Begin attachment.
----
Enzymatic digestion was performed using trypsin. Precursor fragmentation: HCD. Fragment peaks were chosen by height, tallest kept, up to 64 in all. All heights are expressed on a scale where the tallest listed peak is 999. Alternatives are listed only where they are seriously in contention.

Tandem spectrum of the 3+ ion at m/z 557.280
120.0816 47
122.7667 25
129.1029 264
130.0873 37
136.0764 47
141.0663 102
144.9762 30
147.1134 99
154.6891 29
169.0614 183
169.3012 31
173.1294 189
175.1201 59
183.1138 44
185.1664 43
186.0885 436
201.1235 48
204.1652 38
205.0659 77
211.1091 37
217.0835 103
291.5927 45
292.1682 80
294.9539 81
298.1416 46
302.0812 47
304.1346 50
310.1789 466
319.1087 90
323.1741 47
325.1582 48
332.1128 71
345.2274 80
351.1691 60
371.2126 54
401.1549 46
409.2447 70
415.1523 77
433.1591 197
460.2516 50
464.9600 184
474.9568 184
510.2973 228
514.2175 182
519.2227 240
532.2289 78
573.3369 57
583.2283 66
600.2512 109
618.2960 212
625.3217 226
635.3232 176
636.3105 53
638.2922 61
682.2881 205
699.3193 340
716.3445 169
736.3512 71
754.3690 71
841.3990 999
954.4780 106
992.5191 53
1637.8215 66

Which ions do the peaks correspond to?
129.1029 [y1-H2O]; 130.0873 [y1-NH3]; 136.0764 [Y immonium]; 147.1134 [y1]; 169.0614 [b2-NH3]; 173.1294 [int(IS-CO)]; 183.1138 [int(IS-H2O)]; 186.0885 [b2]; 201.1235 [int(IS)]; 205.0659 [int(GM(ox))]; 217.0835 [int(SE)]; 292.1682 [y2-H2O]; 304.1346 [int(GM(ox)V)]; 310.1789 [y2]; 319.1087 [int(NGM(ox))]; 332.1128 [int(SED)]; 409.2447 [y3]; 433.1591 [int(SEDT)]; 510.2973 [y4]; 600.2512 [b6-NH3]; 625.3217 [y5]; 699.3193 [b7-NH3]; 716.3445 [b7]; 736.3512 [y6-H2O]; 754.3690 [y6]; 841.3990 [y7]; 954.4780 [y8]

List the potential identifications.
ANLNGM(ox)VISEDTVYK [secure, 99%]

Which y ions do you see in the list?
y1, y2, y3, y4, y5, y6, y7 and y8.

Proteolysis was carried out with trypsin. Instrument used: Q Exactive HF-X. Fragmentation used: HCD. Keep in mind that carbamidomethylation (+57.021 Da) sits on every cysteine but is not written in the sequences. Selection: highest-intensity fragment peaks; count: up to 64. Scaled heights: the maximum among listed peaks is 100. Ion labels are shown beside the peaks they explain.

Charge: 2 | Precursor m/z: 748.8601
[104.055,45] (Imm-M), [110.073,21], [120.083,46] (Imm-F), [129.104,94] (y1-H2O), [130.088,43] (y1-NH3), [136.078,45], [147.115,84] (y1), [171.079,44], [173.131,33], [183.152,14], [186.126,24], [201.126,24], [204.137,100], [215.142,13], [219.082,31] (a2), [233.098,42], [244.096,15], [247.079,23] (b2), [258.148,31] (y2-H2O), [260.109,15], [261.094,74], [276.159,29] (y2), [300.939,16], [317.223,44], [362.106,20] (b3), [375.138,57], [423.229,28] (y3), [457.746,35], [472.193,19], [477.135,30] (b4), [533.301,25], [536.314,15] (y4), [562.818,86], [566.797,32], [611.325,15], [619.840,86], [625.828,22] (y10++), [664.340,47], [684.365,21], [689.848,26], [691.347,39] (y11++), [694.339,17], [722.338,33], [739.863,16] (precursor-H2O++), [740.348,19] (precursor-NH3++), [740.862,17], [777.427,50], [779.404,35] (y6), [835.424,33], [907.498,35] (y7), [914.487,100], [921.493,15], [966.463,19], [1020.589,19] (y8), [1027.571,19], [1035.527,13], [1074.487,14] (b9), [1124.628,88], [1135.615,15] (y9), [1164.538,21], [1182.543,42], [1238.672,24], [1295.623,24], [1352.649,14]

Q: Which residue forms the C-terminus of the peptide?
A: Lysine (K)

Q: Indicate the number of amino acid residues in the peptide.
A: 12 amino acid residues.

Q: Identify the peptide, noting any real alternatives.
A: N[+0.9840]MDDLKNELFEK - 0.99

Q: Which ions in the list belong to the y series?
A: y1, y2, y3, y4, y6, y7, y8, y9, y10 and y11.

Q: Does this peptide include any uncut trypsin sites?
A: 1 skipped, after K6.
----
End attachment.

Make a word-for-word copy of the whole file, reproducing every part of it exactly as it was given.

Enzymatic digestion was performed using trypsin. Precursor fragmentation: HCD. Fragment peaks were chosen by height, tallest kept, up to 64 in all. All heights are expressed on a scale where the tallest listed peak is 999. Alternatives are listed only where they are seriously in contention.

Tandem spectrum of the 3+ ion at m/z 557.280
120.0816 47
122.7667 25
129.1029 264
130.0873 37
136.0764 47
141.0663 102
144.9762 30
147.1134 99
154.6891 29
169.0614 183
169.3012 31
173.1294 189
175.1201 59
183.1138 44
185.1664 43
186.0885 436
201.1235 48
204.1652 38
205.0659 77
211.1091 37
217.0835 103
291.5927 45
292.1682 80
294.9539 81
298.1416 46
302.0812 47
304.1346 50
310.1789 466
319.1087 90
323.1741 47
325.1582 48
332.1128 71
345.2274 80
351.1691 60
371.2126 54
401.1549 46
409.2447 70
415.1523 77
433.1591 197
460.2516 50
464.9600 184
474.9568 184
510.2973 228
514.2175 182
519.2227 240
532.2289 78
573.3369 57
583.2283 66
600.2512 109
618.2960 212
625.3217 226
635.3232 176
636.3105 53
638.2922 61
682.2881 205
699.3193 340
716.3445 169
736.3512 71
754.3690 71
841.3990 999
954.4780 106
992.5191 53
1637.8215 66

Which ions do the peaks correspond to?
129.1029 [y1-H2O]; 130.0873 [y1-NH3]; 136.0764 [Y immonium]; 147.1134 [y1]; 169.0614 [b2-NH3]; 173.1294 [int(IS-CO)]; 183.1138 [int(IS-H2O)]; 186.0885 [b2]; 201.1235 [int(IS)]; 205.0659 [int(GM(ox))]; 217.0835 [int(SE)]; 292.1682 [y2-H2O]; 304.1346 [int(GM(ox)V)]; 310.1789 [y2]; 319.1087 [int(NGM(ox))]; 332.1128 [int(SED)]; 409.2447 [y3]; 433.1591 [int(SEDT)]; 510.2973 [y4]; 600.2512 [b6-NH3]; 625.3217 [y5]; 699.3193 [b7-NH3]; 716.3445 [b7]; 736.3512 [y6-H2O]; 754.3690 [y6]; 841.3990 [y7]; 954.4780 [y8]

List the potential identifications.
ANLNGM(ox)VISEDTVYK [secure, 99%]

Which y ions do you see in the list?
y1, y2, y3, y4, y5, y6, y7 and y8.

Proteolysis was carried out with trypsin. Instrument used: Q Exactive HF-X. Fragmentation used: HCD. Keep in mind that carbamidomethylation (+57.021 Da) sits on every cysteine but is not written in the sequences. Selection: highest-intensity fragment peaks; count: up to 64. Scaled heights: the maximum among listed peaks is 100. Ion labels are shown beside the peaks they explain.

Charge: 2 | Precursor m/z: 748.8601
[104.055,45] (Imm-M), [110.073,21], [120.083,46] (Imm-F), [129.104,94] (y1-H2O), [130.088,43] (y1-NH3), [136.078,45], [147.115,84] (y1), [171.079,44], [173.131,33], [183.152,14], [186.126,24], [201.126,24], [204.137,100], [215.142,13], [219.082,31] (a2), [233.098,42], [244.096,15], [247.079,23] (b2), [258.148,31] (y2-H2O), [260.109,15], [261.094,74], [276.159,29] (y2), [300.939,16], [317.223,44], [362.106,20] (b3), [375.138,57], [423.229,28] (y3), [457.746,35], [472.193,19], [477.135,30] (b4), [533.301,25], [536.314,15] (y4), [562.818,86], [566.797,32], [611.325,15], [619.840,86], [625.828,22] (y10++), [664.340,47], [684.365,21], [689.848,26], [691.347,39] (y11++), [694.339,17], [722.338,33], [739.863,16] (precursor-H2O++), [740.348,19] (precursor-NH3++), [740.862,17], [777.427,50], [779.404,35] (y6), [835.424,33], [907.498,35] (y7), [914.487,100], [921.493,15], [966.463,19], [1020.589,19] (y8), [1027.571,19], [1035.527,13], [1074.487,14] (b9), [1124.628,88], [1135.615,15] (y9), [1164.538,21], [1182.543,42], [1238.672,24], [1295.623,24], [1352.649,14]

Q: Which residue forms the C-terminus of the peptide?
A: Lysine (K)

Q: Indicate the number of amino acid residues in the peptide.
A: 12 amino acid residues.

Q: Identify the peptide, noting any real alternatives.
A: N[+0.9840]MDDLKNELFEK - 0.99

Q: Which ions in the list belong to the y series?
A: y1, y2, y3, y4, y6, y7, y8, y9, y10 and y11.

Q: Does this peptide include any uncut trypsin sites?
A: 1 skipped, after K6.